If We Could Only Bottle Our Kids’ Joy!

If there were a way to bottle joy, someone would be rich. We’d see billboards plastered everywhere, infomercials hawking the commodity, and venture capitalists fighting one another for the best way to cash in. If there were a way to bottle young kids’ joy, someone would be over-the-moon-and-back-again rich. Nothing is better than pure giggles of delight from your child, smiles that stretch so wide they look like they might hurt, and that glistening... Read More

And the Senior Superlative Goes to…the Parents!

One more reason I love social media: Without it, I likely would not discover stories such as this one, headlined “Adorable Same-Sex High School Couple Wins ‘Cutest Couple’ Yearbook Superlative.” Brad Taylor and Dylan Meehan were named “cutest couple” at Carmel High School in Putnam County, NY—it was the first year same-sex couples were “eligible” (I wonder: Were they ever formally excluded, or was the assertion that they were in... Read More

At the Intersection of Make-Believe & “Making It Work”

Imagination—it’s something I had in spades when I was a child, and I have been proud and giddy as I’ve watched my son develop a healthy imagination of his own. He’s loved, loved, loved indulging in make-believe scenarios, and it’s been one of our favorite “together” pastimes over the past two years. But I have found myself wondering lately: Does it matter exactly what types of pretend play he’s engaging... Read More

Multiple Layers of Reality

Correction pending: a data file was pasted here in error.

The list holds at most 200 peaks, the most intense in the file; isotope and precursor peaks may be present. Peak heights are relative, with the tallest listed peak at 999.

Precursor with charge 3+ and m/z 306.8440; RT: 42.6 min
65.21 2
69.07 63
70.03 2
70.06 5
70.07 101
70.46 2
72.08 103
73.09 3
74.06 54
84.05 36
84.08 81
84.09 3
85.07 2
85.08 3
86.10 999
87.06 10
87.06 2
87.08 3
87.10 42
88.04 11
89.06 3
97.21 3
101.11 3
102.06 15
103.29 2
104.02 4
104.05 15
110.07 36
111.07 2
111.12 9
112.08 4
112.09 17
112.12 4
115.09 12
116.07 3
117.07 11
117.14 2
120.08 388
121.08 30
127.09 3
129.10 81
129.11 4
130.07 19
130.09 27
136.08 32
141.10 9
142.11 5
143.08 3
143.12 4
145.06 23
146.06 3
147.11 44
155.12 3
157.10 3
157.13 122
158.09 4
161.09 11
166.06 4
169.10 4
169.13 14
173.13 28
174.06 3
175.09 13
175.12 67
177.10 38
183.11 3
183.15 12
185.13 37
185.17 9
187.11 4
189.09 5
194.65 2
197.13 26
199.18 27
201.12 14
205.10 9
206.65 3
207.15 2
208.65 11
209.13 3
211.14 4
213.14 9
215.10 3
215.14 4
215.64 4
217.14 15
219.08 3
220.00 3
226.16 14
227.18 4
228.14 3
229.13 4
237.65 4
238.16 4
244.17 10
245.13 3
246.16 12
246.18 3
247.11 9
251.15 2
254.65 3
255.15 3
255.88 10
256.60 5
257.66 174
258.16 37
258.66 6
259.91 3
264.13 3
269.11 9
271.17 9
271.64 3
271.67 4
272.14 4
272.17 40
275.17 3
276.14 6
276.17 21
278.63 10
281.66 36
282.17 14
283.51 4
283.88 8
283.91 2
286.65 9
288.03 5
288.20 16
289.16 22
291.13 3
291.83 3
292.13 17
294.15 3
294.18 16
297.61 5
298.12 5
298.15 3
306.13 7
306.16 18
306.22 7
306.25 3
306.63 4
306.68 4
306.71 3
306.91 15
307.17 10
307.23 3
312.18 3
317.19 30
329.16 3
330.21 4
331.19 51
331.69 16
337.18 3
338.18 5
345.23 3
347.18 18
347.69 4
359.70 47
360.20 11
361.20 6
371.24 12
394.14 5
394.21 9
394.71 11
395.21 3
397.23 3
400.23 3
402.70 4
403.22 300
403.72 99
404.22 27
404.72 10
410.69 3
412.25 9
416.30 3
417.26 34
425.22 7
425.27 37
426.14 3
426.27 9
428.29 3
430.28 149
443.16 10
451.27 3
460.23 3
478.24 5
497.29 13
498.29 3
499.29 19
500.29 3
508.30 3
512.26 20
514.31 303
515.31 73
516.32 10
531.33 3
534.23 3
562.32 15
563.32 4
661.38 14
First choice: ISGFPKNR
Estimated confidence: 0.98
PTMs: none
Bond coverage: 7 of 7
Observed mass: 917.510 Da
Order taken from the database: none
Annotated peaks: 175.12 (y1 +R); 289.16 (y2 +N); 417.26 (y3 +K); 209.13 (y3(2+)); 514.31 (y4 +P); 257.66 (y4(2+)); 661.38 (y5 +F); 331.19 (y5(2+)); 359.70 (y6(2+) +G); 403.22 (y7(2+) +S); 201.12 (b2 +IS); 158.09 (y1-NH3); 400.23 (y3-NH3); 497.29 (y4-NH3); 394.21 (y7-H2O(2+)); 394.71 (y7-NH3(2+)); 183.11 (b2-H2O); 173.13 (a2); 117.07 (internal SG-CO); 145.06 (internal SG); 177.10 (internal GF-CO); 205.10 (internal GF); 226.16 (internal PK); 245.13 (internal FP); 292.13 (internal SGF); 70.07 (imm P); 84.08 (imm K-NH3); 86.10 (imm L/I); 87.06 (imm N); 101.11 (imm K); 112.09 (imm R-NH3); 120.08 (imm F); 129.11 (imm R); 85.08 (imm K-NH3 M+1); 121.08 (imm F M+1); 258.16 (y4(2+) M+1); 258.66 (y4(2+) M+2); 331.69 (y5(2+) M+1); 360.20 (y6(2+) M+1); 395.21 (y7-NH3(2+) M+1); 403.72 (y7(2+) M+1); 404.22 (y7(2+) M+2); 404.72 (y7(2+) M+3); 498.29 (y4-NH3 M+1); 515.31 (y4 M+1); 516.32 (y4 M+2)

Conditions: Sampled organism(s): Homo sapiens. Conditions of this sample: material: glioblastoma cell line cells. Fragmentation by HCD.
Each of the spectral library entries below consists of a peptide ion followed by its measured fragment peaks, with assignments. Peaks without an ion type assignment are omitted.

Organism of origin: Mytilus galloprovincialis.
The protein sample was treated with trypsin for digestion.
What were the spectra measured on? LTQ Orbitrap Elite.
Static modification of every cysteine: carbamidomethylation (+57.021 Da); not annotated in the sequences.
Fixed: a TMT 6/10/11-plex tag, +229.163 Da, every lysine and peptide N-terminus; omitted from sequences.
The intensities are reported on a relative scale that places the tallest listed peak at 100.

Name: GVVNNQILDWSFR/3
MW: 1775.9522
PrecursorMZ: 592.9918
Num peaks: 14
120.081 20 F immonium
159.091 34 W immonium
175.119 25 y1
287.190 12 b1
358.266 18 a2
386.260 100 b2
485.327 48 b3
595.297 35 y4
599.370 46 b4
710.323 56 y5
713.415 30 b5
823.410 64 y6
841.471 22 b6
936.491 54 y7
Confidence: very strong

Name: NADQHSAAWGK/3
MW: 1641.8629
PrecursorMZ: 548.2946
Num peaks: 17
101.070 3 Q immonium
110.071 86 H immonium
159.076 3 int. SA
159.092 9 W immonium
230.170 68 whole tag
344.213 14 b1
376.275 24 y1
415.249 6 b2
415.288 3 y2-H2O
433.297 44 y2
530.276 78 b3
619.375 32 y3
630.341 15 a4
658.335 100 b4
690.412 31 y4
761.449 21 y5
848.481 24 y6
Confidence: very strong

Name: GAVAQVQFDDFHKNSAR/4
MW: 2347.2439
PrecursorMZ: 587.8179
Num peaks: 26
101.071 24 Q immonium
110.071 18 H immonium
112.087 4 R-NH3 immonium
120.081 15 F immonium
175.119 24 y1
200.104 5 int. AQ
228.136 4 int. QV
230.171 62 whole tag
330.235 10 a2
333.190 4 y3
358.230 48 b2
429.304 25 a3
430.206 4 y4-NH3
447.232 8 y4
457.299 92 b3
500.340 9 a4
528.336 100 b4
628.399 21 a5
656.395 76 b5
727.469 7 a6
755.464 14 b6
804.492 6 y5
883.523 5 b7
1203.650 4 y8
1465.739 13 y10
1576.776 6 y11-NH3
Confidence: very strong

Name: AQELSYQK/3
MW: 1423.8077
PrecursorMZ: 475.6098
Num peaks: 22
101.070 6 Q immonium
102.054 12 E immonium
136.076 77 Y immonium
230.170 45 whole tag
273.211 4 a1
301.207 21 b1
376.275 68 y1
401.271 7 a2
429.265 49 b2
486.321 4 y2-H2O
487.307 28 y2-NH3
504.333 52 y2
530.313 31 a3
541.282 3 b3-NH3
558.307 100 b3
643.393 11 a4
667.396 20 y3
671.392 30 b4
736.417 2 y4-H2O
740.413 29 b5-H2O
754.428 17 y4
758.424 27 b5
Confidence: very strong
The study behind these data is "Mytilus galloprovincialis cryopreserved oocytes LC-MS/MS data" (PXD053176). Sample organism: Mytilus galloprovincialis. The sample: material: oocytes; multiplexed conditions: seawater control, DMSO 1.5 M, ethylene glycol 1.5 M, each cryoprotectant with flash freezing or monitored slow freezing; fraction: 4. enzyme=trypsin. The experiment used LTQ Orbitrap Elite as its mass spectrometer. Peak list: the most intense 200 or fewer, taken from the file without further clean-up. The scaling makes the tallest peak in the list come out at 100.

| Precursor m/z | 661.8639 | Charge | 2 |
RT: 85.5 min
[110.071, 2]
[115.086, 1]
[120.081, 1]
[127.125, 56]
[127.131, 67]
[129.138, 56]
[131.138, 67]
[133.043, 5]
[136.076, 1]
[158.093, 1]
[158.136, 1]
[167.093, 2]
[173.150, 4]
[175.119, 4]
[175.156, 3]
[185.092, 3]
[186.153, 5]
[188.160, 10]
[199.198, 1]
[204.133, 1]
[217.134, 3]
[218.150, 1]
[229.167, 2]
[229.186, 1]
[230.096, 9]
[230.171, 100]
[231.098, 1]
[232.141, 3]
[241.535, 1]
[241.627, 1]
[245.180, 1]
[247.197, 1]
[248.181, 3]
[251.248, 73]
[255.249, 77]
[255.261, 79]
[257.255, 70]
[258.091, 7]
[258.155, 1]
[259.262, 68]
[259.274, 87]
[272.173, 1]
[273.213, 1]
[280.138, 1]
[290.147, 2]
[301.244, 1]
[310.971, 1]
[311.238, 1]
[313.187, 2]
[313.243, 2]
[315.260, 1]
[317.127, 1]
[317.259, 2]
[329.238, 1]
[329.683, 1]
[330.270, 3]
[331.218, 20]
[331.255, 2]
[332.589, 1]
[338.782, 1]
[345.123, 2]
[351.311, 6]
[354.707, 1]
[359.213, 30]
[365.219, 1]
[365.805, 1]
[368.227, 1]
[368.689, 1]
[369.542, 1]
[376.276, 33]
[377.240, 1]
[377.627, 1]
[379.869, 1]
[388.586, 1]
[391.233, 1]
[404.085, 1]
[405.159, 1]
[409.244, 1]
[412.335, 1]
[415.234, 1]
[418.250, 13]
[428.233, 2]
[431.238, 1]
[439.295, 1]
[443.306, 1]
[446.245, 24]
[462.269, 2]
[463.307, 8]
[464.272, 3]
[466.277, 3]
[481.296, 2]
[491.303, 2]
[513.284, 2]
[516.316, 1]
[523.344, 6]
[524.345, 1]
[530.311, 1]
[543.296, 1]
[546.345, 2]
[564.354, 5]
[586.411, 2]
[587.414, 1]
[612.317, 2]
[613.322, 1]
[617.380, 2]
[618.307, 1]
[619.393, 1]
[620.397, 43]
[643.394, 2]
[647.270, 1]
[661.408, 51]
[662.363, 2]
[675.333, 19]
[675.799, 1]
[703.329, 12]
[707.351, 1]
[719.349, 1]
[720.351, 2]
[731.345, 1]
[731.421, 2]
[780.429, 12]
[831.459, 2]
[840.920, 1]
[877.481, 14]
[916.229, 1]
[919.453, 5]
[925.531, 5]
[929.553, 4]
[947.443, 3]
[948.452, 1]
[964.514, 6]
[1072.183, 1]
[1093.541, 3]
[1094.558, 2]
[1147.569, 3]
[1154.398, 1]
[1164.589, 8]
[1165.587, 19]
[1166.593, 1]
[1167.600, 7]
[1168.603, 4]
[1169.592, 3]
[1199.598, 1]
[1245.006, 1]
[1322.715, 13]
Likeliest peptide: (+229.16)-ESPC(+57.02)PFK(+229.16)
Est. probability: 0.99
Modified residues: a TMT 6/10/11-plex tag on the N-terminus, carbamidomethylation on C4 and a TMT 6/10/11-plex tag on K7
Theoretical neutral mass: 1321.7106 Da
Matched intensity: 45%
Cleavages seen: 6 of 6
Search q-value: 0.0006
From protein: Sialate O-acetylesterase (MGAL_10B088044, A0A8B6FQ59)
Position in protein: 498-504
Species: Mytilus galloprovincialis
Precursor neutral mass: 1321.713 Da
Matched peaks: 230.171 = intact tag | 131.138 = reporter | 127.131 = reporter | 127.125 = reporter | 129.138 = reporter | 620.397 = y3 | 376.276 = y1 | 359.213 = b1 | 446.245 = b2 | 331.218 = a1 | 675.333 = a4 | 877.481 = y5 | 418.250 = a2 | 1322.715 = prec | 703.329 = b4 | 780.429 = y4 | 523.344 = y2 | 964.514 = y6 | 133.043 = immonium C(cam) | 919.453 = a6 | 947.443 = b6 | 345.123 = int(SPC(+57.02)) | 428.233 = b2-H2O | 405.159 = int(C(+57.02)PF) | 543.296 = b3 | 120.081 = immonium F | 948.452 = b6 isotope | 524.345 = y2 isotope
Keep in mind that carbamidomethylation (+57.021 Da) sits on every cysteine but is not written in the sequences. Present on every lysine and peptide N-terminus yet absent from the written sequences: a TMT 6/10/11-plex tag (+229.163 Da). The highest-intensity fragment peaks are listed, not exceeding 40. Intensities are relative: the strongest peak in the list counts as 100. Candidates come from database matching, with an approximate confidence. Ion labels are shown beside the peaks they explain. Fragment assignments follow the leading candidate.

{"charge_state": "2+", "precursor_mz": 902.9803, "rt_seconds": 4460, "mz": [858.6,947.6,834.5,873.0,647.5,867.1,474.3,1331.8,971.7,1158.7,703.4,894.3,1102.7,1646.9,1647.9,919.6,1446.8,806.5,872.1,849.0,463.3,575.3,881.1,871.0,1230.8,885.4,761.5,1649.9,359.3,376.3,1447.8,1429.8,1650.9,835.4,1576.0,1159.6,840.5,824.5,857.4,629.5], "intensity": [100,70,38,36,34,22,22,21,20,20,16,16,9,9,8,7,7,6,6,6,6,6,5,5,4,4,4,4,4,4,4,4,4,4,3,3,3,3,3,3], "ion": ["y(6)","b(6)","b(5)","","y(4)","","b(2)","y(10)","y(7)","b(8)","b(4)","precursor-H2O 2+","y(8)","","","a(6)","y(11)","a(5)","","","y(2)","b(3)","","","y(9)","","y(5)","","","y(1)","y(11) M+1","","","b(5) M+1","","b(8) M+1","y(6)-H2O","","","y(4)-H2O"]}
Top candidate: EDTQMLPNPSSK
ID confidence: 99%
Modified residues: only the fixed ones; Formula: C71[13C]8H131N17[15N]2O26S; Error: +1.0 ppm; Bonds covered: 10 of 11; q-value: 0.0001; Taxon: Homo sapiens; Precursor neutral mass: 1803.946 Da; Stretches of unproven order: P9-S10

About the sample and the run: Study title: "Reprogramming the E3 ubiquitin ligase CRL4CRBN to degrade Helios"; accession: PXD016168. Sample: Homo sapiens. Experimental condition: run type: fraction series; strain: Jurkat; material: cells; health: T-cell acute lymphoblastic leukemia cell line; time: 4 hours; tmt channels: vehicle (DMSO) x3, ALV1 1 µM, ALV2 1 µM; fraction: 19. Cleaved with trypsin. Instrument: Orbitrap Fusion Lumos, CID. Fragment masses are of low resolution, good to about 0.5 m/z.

We wake up every day with a laundry list of things to do—some so ingrained we forget they’re even “things to do,” like brushing our teeth, others literally checked off a scribbled list of reminders, like “pick up fish for dinner.” As parents, our lists are too long to get through on any given day, something we stress about far too much. To be honest, I don’t even want to list our many mutual tasks here because I don’t want to think... Read More

One Book I Am Saving for My Child, and Why

As editorial director of NYMetroParents, I see a lot of books coming across my desk (I’m always surrounded by stacks of them, on the floor, my windowsill, the chair purportedly for guests). And as the mother of a 3-year-old and aunt to kids across the age spectrum, I am fortunate to be able to bestow some of these books upon the kids from time to time. But it’s not often I stash away a book for when my son is older. We live in an apartment... Read More

The Perfect 10 that Made Me an Olympic Fan Forever

Nadia Comaneci in the 1976 routine that earned her the first perfect-10 score in Olympic history. Nadia Comaneci was only about 8 years older than me when she won her first three Olympic Gold Medals. Talk about inspiration. I was just 6 years old, but I vividly remember sitting in front of the TV—I had begged my mom to let me stay up late enough to watch the gymnastics competition. I only know it was the Montreal Olympics because I Googled it recently.... Read More

A New Book Can Help Parents Learn How to “Let Go”

Author Mary Lou Quinlan shares memories of her mother and the very special box of prayers she sifted through after her mom passed away in her latest book, “The God Box.” This beautiful story is worth a read, no matter religion or gender—it’s a touching, inspirational little book that will be a welcome read for anyone who likes to always be in control (perfect, I dare say, for overextended parents!).   My Mom Had Her Hands Full (or So... Read More

Facing the Unknown

At 7 months pregnant, I had no idea what the future would bring. I’m a mother of a child who has not been diagnosed with any special needs. And yet, I can relate in so many ways to the fathers featured in the forthcoming documentary, Autistic Like Me. Why I think everyone should help support this filmmaker’s outreach campaign: When I was pregnant with my son I was 38 years old, 39 when I delivered. For most OB-GYN doctors these days, I was considered... Read More